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Full speed ahead down in-memory lane

Technology that for years has boosted the speed of PCs and games machines is now improving the performance of entire companies.

Called in-memory computing, it uses main memory (similar to the random access memory – RAM – in a PC) to host a database that can perform analytics tasks at much higher speeds than conventional disk-based databases.

Need for speed ... analytics can be performed at much higher speeds with in-memory computing.
Need for speed ... analytics can be performed at much higher speeds with in-memory computing. 

While the technology has been available for many years, plummeting prices for main memory are making it more accessible. In-memory databases include QlikView from QlikTech, TIBCO's Spotfire, High Performance Analytics Appliance (HANA) from SAP and IBM's TM1. Microsoft's forthcoming Hekaton database is also based on in-memory technology.

In-memory databases are faster than conventional systems as they do not require data to be loaded and unloaded from disk-based storage. They also feature simpler database structures and require less CPU computing power, further accelerating their performance.

The results for users have been startling. The WA-based mining company Mount Gibson Iron is using QlikView to shave costs across its three mines and port facility and saved time and money on its analytics activity.

Software administrator Don Wilmshurst said the miner is now analysing data generated by its Pronto enterprise software system essentially at will. This has provided a significant benefit to how it manages its $20 million, 15,000 part inventory.

“Suddenly we were able to see where we were running out of stock and where we needed to airfreight stuff in,” Wilmshurst said.

The technology also boosted productivity by enabling managers to reassign workers who were waiting around for parts. It has since been adopted by accounts, maintenance, environmental tracking and HR.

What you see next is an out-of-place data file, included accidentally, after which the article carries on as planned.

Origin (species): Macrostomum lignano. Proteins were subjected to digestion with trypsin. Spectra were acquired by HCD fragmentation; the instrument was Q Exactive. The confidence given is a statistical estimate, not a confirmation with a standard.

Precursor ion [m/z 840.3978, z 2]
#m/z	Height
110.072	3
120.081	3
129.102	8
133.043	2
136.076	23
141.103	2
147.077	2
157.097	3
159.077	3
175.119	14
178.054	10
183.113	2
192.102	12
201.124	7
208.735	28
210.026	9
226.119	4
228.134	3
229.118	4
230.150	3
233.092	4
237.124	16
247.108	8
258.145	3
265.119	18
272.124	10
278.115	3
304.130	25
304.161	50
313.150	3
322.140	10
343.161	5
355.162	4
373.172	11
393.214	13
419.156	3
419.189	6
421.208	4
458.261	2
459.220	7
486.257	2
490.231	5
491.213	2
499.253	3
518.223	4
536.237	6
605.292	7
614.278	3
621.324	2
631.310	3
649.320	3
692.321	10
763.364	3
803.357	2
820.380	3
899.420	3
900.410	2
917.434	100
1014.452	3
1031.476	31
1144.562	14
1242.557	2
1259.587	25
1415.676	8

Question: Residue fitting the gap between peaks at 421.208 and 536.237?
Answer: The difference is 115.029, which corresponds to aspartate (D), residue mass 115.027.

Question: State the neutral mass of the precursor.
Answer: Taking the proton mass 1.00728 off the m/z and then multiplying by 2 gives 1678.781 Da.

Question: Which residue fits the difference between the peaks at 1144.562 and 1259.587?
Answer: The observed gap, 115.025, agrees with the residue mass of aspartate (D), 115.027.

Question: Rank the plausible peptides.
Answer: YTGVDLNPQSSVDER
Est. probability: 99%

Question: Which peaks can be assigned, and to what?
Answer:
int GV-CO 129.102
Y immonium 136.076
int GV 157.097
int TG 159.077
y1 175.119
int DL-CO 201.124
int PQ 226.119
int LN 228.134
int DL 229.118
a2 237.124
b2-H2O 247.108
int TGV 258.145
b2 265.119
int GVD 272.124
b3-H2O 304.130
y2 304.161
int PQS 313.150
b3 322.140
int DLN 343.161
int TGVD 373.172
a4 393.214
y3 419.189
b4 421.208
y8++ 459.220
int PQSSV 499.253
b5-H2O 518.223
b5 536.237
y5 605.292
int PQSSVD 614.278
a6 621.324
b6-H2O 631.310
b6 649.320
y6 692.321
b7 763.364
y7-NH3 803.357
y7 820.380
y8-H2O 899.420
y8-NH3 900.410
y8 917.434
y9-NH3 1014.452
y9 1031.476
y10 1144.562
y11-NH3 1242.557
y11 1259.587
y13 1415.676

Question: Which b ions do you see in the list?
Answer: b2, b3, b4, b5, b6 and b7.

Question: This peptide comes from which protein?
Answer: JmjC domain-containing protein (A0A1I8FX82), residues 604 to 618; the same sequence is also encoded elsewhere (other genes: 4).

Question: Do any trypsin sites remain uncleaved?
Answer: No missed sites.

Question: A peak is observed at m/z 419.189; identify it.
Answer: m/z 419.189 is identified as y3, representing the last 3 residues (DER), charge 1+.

Mount Gibson's technology supplier, QlikTech, has been working with in-memory technology for nearly 20 years. Regional director Mark Sands said the technology was growing more popular because data could be easily pulled out of other systems into the in-memory model and associated at the lowest level possible – such as a customer key, day of the week, a colour – thus enabling more performance indicators to be easily analysed.

“It provides the ability to deliver a type of analysis to a category of user that has traditionally been at best underserved by BI [business intelligence],” Sands said.

While some in-memory database vendors originally pitched to large companies with enormous volumes of data, strong interest is coming from smaller businesses such as Sydney-based regional technology equipment supplier EMPR Group.

Chief information officer Stephen Taylor said his company's use of SAP's HANA would improve information flow within the organisation by eliminating the need for conventional reports.

“In such a competitive marketplace we need to make decisions quickly – we can't wait for a monthly meeting,” Taylor said. “As an SME, all I am interested in is whether I can access my data in real time and empower the rest of the staff.”

He said now basic queries could get an instant response. He was using the technology to create real time "health checks" for the company, and planned to deploy screens to display the information generated from HANA in real time.

“We'll be able to show right down to who is the best sales person for the day or who is the person who has packed the most,” Taylor said. “And just by them seeing this, there is a totally different motivation element within the company.”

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